Fernandes has also started more games (106) for the Red Devils in the same period and played more minutes (9,470) than anyone else.

Indeed, no player has featured as often as Fernandes in Europe's top five leagues over that timeframe when taking all competitions into account.

CREATOR-IN-CHIEF

Fernandes has scored 49 goals for United and assisted 39, with those 88 direct goal involvements almost double that of next-best Marcus Rashford (46) within the Red Devils ranks.

In fact, the former Sampdoria star is in esteemed company as only five others have scored and assisted more in all competitions among teams from Europe's top five leagues.

He leads the way in that regard among Premier League players, closely followed by Liverpool's Mohamed Salah (86 goal involvements).

The 302 chances created by Fernandes since arriving at United is more than any other player from the elite leagues, with Bayern Munich's Thomas Muller (286) next on the list.

SHINING LIGHT IN DISAPPOINTING CAMPAIGN

Fernandes unsurprisingly leads the way among United players for goals (35), assists (25) and chances created (201) in the Premier League in his time at Old Trafford.

That form has helped Fernandes to four Player of the Month awards in the competition, level with Frank Lampard and Paul Scholes, and a tally bettered by only six others.

Each of those awards came in 2020, though, and the Portuguese playmaker's attacking figures this season are down on the past two campaigns.

He is contributing to 0.58 goals per 90 minutes in the Premier League this term, compared to 0.87 last season and 1.13 in his first half-season at Old Trafford.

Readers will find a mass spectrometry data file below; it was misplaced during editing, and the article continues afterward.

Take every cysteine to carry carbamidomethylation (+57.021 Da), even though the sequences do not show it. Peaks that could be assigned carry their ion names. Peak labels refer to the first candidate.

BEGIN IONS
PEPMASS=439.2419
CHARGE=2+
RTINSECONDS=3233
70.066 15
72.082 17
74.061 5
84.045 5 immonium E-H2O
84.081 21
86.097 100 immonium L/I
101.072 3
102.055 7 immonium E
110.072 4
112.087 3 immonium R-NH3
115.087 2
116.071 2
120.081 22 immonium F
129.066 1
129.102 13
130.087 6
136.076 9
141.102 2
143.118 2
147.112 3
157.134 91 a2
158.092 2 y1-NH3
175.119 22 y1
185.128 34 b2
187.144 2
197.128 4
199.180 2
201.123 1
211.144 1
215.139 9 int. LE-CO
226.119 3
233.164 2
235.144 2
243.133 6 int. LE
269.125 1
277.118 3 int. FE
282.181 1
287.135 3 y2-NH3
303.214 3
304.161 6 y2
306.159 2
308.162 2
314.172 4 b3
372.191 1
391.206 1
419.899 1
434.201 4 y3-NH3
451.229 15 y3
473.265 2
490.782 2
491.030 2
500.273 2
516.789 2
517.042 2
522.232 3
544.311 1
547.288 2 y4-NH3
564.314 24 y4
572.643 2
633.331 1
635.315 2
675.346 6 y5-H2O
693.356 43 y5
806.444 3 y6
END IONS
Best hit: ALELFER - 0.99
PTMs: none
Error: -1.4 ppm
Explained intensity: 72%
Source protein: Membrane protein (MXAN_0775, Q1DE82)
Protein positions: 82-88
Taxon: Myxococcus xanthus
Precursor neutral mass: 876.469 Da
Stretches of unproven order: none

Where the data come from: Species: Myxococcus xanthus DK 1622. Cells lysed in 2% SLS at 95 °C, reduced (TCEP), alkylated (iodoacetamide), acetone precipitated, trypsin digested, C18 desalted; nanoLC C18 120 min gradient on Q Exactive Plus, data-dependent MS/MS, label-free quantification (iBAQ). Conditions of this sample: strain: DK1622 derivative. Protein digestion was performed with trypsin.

Yet even in what has been a slightly underwhelming campaign, Fernandes is creating more chances on average (2.96 per game) than any player on United's books to have started a Premier League game this season.

It's matchday 31. The run-in requires points, and lots of them.

Of course, picking the players who earn surprise points is a big part of fantasy football, but at this point of the season, do you really want to be taking risks?

With that in mind, let Stats Perform lead you by the hand with Opta data as we pick four players who might just give you those precious extra points in the latest Premier League gameweek.

EDOUARD MENDY (Chelsea v Brentford)

Edouard Mendy provides value, given Chelsea have won their previous five matches and will be facing a Brentford severely down on form, having won only two in 11 (against Norwich City and Burnley).

Despite the turbulent circumstances the Blues have faced of late, they powered into this past international window, with four clean sheets in their past five league games.

Among all Premier League goalkeepers with a minimum of 450 minutes played in 2022, only Alisson has kept more clean sheets and conceded fewer goals per 90 than Mendy.

BEN WHITE (Crystal Palace v Arsenal)

Aside from their loss at home to a Liverpool side that is rolling at present, Arsenal have been in otherwise solid form of late.

Clean sheets against Aston Villa and Leicester City sandwich the Liverpool defeat, and Ben White has been a pivotal figure in the Gunners' defensive output.

Among Premier League central defenders this season, Ben White has the second-highest tally of clean sheets with 13, behind only Virgil van Dijk's 17. The last time Arsenal kept more in a single campaign was in 2015-16 (18).

MOHAMED SALAH (Liverpool v Watford)

This might be stating the obvious, but if you can afford Salah, bring him in and make him your captain straight away like he's an old professional playing Sunday League.

Mohamed Salah has been in intimidatingly great form this season, and in the thick of a Premier League title race, rotation from Jurgen Klopp coming out of an international break is unlikely.

The Egyptian attacker averages a goal or assist every 57 minutes against Watford, the fourth-best ratio one player has against a club in Premier League history, with a 600-minute cut-off.

With nine goals and two assists in seven games against the Hornets, only versus West Ham (12 goal involvements) has Salah been more productive since he arrived in Liverpool.

SON HEUNG-MIN (Tottenham v Newcastle United)

Despite Tottenham's somewhat volatile form in the New Year, Son Heung-min has been one of the few constants for Spurs since his return from a hamstring injury.